Check Your Work.
The first thing to check (and you
should be watching out for this during the whole exam) is to make sure you mark the answer in the correct spot. People have failed the exam by 1/2 of a point.
When they reviewed their exam, they found they correctly answered several questions on the test booklet, but marked the wrong spot on the exam answer sheet.
They knew the answer was "(b) False", but marked in "(d)" in error.
Another thing to be very careful of, is marking the answer for, let's say question 7, in the spot reserved for question 8.
When time is running out
and you still have questions remaining, GUESS! Never leave a question
unanswered. You can improve your chances of getting a question correct
by the process of elimination. When one of the choices is None of
these, or None of the above, it is usually not the correct answer.
This improves your chances from one-out-four (25 percent), to one-out-three
(33 percent). Guess "All of these" or "All of the Above",
and don't select the high or low number. How do you pick one of the
remaining answers? Some people toss a coin, others will count up how
many of the answers were A's, B's, C's, and D's and use the one with
the most as the basis for their guess.
Know where the exam is going to take place and how long it takes to get there. Arrive at least 30 minutes early.
It'is a good idea to pack a lunch rather than going out. It can give you a little time to review the material for
the afternoon portion of the exam, and it reduces the chance of coming back late.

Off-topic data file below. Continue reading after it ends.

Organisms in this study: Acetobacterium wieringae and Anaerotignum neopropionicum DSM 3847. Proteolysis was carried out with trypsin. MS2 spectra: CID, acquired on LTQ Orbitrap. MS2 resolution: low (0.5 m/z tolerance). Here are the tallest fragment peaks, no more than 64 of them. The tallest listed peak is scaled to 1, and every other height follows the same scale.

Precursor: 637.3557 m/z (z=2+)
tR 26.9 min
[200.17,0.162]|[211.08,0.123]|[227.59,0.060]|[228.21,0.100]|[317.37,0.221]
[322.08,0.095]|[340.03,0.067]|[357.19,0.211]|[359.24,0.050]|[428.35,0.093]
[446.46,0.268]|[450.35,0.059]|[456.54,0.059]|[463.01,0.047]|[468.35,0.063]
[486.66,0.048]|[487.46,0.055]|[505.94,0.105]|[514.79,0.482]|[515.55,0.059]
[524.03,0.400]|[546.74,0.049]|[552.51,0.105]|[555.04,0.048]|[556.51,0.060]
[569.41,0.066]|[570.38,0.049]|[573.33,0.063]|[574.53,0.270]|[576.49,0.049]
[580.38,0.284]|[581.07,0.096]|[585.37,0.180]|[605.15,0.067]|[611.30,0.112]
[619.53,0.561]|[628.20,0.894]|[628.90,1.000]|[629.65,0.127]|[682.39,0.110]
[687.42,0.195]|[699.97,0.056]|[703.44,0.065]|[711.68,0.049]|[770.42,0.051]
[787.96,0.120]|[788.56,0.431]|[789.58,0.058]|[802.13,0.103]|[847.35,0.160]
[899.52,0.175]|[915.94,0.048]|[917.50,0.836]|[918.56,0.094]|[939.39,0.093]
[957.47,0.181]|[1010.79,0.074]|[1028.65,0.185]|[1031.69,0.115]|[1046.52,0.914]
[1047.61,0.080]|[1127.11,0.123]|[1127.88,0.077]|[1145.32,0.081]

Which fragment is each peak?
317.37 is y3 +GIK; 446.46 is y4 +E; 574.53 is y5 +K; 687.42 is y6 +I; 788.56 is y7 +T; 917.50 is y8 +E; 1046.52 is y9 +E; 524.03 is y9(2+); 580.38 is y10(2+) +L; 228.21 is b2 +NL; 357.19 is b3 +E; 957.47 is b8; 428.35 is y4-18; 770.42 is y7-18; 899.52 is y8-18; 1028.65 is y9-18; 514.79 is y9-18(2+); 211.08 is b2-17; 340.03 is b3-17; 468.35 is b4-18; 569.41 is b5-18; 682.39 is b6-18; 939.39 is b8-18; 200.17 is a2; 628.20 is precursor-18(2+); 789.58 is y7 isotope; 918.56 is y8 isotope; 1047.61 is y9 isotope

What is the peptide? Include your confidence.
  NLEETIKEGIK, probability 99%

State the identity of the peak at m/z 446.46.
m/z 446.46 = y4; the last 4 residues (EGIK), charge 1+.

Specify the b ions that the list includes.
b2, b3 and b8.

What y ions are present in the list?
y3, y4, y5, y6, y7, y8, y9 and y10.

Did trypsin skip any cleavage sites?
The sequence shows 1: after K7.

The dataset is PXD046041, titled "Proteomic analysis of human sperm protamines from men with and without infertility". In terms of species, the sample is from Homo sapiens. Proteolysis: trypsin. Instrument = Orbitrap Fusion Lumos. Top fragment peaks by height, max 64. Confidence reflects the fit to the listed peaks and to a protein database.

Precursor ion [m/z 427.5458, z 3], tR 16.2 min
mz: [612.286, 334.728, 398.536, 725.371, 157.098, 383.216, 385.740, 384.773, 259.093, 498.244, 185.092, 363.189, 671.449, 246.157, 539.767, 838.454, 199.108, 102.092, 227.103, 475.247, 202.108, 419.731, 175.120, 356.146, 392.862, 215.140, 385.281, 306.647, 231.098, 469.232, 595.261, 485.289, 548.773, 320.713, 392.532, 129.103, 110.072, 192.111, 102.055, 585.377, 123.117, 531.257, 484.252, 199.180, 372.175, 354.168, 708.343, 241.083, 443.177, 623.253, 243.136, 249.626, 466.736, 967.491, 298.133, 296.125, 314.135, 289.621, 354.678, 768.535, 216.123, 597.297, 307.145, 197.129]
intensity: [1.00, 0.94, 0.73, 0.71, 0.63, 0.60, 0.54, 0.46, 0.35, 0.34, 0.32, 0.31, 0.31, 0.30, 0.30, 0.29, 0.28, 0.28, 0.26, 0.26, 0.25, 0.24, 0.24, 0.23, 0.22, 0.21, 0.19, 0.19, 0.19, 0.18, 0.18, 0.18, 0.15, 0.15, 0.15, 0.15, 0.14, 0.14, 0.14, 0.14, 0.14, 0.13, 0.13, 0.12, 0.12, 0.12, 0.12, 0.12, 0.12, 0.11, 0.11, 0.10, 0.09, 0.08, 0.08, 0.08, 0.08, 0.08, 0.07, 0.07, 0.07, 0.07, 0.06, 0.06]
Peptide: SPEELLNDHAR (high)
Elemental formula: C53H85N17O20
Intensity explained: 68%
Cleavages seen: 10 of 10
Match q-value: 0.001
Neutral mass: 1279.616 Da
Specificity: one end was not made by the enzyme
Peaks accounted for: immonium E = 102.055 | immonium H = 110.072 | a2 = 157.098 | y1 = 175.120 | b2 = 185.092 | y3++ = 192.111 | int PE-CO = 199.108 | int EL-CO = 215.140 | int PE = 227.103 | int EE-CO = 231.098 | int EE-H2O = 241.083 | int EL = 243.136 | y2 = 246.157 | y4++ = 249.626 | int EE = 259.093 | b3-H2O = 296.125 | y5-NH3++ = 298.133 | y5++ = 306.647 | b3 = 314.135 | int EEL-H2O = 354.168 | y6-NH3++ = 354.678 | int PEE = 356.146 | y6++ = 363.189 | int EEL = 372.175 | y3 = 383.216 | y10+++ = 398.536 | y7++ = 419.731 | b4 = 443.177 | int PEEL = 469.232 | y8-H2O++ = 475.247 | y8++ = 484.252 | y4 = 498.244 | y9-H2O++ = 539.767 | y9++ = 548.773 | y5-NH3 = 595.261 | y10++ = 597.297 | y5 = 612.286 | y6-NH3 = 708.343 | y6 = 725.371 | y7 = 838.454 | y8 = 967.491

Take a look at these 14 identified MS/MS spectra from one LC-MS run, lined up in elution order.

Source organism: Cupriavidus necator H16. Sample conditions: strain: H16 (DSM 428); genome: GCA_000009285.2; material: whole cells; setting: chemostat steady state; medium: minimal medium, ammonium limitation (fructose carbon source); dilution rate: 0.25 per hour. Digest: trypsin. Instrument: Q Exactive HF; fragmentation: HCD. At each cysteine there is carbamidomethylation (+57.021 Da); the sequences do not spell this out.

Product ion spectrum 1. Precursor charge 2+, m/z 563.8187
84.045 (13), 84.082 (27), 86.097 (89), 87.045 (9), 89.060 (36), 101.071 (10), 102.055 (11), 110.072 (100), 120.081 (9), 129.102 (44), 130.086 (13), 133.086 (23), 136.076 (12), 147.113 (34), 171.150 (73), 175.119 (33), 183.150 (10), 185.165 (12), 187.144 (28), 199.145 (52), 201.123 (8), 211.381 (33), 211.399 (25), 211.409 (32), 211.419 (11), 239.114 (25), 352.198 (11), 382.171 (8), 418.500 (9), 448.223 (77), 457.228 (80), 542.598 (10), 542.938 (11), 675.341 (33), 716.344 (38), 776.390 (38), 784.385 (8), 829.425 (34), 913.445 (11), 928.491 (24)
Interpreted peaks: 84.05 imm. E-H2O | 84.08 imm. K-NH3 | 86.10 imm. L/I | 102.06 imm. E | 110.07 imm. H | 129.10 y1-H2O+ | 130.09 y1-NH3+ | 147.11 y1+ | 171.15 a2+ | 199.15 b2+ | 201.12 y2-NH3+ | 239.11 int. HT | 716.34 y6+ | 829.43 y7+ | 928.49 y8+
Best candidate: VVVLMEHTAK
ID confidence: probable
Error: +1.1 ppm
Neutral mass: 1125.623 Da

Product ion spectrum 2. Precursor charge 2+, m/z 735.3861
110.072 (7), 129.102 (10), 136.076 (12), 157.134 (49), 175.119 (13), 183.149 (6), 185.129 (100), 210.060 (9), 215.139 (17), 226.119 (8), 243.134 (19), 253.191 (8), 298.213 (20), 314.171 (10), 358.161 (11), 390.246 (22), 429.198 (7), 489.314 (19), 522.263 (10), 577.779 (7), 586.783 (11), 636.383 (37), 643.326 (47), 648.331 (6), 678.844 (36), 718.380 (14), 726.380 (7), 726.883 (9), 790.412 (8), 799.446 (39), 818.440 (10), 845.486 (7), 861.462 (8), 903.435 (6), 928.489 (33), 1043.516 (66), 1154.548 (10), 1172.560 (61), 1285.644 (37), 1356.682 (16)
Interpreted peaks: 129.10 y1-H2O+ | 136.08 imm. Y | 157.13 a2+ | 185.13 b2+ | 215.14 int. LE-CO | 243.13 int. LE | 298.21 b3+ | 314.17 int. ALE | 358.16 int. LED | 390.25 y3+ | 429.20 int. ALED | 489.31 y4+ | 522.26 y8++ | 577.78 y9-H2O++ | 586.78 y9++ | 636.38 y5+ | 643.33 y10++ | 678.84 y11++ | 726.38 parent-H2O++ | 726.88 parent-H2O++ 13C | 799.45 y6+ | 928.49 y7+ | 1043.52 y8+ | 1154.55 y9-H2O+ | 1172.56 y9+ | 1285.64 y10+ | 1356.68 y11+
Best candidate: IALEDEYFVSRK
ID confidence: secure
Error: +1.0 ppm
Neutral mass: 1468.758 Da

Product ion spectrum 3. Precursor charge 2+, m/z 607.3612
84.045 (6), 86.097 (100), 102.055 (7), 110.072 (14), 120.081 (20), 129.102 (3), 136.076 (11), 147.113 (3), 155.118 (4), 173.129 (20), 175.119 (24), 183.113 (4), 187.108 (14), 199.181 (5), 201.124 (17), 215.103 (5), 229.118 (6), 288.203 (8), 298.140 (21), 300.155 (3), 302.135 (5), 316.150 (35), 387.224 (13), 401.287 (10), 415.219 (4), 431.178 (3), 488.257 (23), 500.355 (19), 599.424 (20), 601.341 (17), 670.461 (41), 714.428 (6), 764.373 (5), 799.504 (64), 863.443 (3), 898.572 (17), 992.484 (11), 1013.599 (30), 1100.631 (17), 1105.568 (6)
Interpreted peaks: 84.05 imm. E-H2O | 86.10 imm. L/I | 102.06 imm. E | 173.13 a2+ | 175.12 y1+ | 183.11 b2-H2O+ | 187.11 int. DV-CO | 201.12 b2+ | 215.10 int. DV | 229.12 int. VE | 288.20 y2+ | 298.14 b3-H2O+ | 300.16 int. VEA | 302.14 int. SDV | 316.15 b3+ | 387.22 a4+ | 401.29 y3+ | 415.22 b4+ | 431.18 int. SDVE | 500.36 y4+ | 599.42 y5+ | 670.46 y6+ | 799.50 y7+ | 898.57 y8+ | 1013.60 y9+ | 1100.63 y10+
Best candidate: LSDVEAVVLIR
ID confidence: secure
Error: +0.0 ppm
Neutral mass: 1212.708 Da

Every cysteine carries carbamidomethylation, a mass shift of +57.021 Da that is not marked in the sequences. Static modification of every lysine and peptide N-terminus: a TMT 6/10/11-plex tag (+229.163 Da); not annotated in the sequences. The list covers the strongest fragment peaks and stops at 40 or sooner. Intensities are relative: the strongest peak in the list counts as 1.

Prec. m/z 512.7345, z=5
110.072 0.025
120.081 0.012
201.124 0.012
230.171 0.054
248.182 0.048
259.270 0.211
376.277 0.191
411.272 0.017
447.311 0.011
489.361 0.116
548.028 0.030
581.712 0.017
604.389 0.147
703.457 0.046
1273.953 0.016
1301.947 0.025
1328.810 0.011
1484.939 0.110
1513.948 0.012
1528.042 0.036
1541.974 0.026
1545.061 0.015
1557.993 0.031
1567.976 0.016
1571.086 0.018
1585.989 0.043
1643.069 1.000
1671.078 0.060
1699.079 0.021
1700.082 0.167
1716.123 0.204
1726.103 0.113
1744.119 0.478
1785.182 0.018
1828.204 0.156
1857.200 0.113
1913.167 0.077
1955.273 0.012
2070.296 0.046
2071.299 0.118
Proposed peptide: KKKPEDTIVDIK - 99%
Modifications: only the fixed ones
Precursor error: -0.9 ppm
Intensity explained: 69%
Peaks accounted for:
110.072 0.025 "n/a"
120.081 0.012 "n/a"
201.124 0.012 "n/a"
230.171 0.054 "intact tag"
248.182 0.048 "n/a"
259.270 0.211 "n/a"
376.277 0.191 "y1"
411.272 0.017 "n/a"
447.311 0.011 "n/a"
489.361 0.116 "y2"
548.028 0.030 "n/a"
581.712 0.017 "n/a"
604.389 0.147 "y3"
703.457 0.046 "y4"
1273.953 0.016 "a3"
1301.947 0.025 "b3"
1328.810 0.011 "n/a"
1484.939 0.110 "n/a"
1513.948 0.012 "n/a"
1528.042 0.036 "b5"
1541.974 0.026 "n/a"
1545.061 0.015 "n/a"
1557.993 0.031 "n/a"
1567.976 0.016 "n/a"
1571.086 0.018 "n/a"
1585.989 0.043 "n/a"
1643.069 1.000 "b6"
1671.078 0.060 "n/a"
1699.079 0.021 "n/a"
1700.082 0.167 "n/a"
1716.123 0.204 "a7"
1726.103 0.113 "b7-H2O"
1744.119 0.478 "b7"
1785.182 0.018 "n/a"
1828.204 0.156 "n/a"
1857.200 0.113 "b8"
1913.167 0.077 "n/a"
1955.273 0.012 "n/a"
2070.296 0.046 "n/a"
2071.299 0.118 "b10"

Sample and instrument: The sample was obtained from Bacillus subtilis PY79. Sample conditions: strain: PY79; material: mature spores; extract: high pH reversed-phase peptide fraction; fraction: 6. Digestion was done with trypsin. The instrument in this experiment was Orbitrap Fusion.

You should always round your answers to the same number of places as the exam's answers. Numbers below .5
are rounded down, while numbers .5 and above are rounded up.
If an exam has multiple choice of: "(a) 2.2, (b) 2.1, (c) 2.3, and (d) none of these",
and your calculation comes out to 2.16, do not choose the answer "(d) none of these".
The correct answer is (b) 2.2, because the responses are rounded off to the tenth.
It could be rounded to tens, such as: "(a) 50, (b) 60, (c) 70, and (d) none of these".
For this group, an answer such as 67 would be (c) 70, while an answer of 63 would be (b) 60.
The general rule is to check the question's choice of answers then round off your answer to match it.
Make sure everything is ready and packed the night before the exam.
Don't try to cram the night before the exam, if you don't know it by then.
Have a good breakfast.
Get the thermos and energy snacks ready.
Take all your reference books.
Let the proctors tell you what you can't use.
Know where the exam is to be held and be there early.
Bring ID and your confirmation papers from the license board if there are any.
Review your NEC while you wait for your exam to begin.
Try to stay relaxed.
Determine the time per question for each pass and don't forget to save 30
minutes for transferring your answers to the answer key.
Don't get stuck on any one question.
Read each question carefully.
Be sure you are marking the answer in the correct spot on the answer sheet.
Don't get flustered or extremely tense.